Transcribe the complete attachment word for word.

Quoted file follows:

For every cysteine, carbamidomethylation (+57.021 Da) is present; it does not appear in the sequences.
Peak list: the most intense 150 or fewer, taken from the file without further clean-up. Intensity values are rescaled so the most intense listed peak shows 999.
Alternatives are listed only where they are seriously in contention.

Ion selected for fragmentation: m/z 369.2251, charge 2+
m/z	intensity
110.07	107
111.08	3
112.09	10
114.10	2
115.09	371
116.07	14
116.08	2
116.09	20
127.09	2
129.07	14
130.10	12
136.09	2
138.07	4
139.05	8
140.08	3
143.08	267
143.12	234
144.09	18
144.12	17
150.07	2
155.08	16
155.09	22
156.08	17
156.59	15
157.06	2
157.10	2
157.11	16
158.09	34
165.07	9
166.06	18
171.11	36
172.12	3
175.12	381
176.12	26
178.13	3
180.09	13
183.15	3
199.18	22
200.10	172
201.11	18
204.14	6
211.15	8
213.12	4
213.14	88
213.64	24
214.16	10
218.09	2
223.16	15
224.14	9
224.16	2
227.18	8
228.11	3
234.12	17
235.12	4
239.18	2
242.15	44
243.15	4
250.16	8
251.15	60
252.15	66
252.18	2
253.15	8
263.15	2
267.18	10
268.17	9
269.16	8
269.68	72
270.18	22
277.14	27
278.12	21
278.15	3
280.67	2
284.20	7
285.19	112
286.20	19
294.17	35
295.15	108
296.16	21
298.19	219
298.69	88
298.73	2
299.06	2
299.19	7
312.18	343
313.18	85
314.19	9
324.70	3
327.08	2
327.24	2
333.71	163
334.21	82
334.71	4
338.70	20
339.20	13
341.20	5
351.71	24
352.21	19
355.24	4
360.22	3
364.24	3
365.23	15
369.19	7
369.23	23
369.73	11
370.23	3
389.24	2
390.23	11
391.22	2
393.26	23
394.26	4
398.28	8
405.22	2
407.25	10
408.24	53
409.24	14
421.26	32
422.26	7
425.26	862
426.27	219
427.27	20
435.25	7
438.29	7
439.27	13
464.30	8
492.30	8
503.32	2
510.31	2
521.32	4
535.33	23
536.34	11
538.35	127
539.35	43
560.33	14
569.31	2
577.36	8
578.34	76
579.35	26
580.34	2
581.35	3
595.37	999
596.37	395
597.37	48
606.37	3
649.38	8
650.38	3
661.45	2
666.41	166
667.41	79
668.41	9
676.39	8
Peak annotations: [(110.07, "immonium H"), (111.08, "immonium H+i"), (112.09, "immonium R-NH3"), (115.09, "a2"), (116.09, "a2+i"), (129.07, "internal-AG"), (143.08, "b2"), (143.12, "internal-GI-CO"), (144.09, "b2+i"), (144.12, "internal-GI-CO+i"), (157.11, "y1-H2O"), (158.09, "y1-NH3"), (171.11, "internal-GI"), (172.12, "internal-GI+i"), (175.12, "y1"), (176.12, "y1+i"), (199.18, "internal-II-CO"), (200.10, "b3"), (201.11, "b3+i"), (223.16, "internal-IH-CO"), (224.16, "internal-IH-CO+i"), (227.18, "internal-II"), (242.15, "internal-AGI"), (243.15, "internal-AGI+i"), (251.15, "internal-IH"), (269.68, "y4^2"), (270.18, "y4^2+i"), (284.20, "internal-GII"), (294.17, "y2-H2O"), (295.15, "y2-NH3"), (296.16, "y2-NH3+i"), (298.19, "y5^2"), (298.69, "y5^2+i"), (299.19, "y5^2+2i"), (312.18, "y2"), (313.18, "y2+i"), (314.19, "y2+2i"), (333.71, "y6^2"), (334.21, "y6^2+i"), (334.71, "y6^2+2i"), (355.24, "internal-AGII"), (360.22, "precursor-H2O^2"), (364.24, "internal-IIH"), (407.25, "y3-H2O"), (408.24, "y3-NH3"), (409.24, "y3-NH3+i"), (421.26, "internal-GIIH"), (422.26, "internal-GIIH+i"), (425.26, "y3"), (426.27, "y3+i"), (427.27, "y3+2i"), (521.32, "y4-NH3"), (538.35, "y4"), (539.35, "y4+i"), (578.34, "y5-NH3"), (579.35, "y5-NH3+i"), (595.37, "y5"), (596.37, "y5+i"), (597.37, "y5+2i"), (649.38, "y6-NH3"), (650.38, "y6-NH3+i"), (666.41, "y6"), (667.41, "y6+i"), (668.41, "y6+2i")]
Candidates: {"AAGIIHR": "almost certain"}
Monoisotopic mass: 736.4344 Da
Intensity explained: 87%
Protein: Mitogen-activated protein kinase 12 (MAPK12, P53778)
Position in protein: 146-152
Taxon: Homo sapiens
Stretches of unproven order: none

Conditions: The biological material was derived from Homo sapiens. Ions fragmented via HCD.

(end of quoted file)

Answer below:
For every cysteine, carbamidomethylation (+57.021 Da) is present; it does not appear in the sequences.
Peak list: the most intense 150 or fewer, taken from the file without further clean-up. Intensity values are rescaled so the most intense listed peak shows 999.
Alternatives are listed only where they are seriously in contention.

Ion selected for fragmentation: m/z 369.2251, charge 2+
m/z	intensity
110.07	107
111.08	3
112.09	10
114.10	2
115.09	371
116.07	14
116.08	2
116.09	20
127.09	2
129.07	14
130.10	12
136.09	2
138.07	4
139.05	8
140.08	3
143.08	267
143.12	234
144.09	18
144.12	17
150.07	2
155.08	16
155.09	22
156.08	17
156.59	15
157.06	2
157.10	2
157.11	16
158.09	34
165.07	9
166.06	18
171.11	36
172.12	3
175.12	381
176.12	26
178.13	3
180.09	13
183.15	3
199.18	22
200.10	172
201.11	18
204.14	6
211.15	8
213.12	4
213.14	88
213.64	24
214.16	10
218.09	2
223.16	15
224.14	9
224.16	2
227.18	8
228.11	3
234.12	17
235.12	4
239.18	2
242.15	44
243.15	4
250.16	8
251.15	60
252.15	66
252.18	2
253.15	8
263.15	2
267.18	10
268.17	9
269.16	8
269.68	72
270.18	22
277.14	27
278.12	21
278.15	3
280.67	2
284.20	7
285.19	112
286.20	19
294.17	35
295.15	108
296.16	21
298.19	219
298.69	88
298.73	2
299.06	2
299.19	7
312.18	343
313.18	85
314.19	9
324.70	3
327.08	2
327.24	2
333.71	163
334.21	82
334.71	4
338.70	20
339.20	13
341.20	5
351.71	24
352.21	19
355.24	4
360.22	3
364.24	3
365.23	15
369.19	7
369.23	23
369.73	11
370.23	3
389.24	2
390.23	11
391.22	2
393.26	23
394.26	4
398.28	8
405.22	2
407.25	10
408.24	53
409.24	14
421.26	32
422.26	7
425.26	862
426.27	219
427.27	20
435.25	7
438.29	7
439.27	13
464.30	8
492.30	8
503.32	2
510.31	2
521.32	4
535.33	23
536.34	11
538.35	127
539.35	43
560.33	14
569.31	2
577.36	8
578.34	76
579.35	26
580.34	2
581.35	3
595.37	999
596.37	395
597.37	48
606.37	3
649.38	8
650.38	3
661.45	2
666.41	166
667.41	79
668.41	9
676.39	8
Peak annotations: [(110.07, "immonium H"), (111.08, "immonium H+i"), (112.09, "immonium R-NH3"), (115.09, "a2"), (116.09, "a2+i"), (129.07, "internal-AG"), (143.08, "b2"), (143.12, "internal-GI-CO"), (144.09, "b2+i"), (144.12, "internal-GI-CO+i"), (157.11, "y1-H2O"), (158.09, "y1-NH3"), (171.11, "internal-GI"), (172.12, "internal-GI+i"), (175.12, "y1"), (176.12, "y1+i"), (199.18, "internal-II-CO"), (200.10, "b3"), (201.11, "b3+i"), (223.16, "internal-IH-CO"), (224.16, "internal-IH-CO+i"), (227.18, "internal-II"), (242.15, "internal-AGI"), (243.15, "internal-AGI+i"), (251.15, "internal-IH"), (269.68, "y4^2"), (270.18, "y4^2+i"), (284.20, "internal-GII"), (294.17, "y2-H2O"), (295.15, "y2-NH3"), (296.16, "y2-NH3+i"), (298.19, "y5^2"), (298.69, "y5^2+i"), (299.19, "y5^2+2i"), (312.18, "y2"), (313.18, "y2+i"), (314.19, "y2+2i"), (333.71, "y6^2"), (334.21, "y6^2+i"), (334.71, "y6^2+2i"), (355.24, "internal-AGII"), (360.22, "precursor-H2O^2"), (364.24, "internal-IIH"), (407.25, "y3-H2O"), (408.24, "y3-NH3"), (409.24, "y3-NH3+i"), (421.26, "internal-GIIH"), (422.26, "internal-GIIH+i"), (425.26, "y3"), (426.27, "y3+i"), (427.27, "y3+2i"), (521.32, "y4-NH3"), (538.35, "y4"), (539.35, "y4+i"), (578.34, "y5-NH3"), (579.35, "y5-NH3+i"), (595.37, "y5"), (596.37, "y5+i"), (597.37, "y5+2i"), (649.38, "y6-NH3"), (650.38, "y6-NH3+i"), (666.41, "y6"), (667.41, "y6+i"), (668.41, "y6+2i")]
Candidates: {"AAGIIHR": "almost certain"}
Monoisotopic mass: 736.4344 Da
Intensity explained: 87%
Protein: Mitogen-activated protein kinase 12 (MAPK12, P53778)
Position in protein: 146-152
Taxon: Homo sapiens
Stretches of unproven order: none

Conditions: The biological material was derived from Homo sapiens. Ions fragmented via HCD.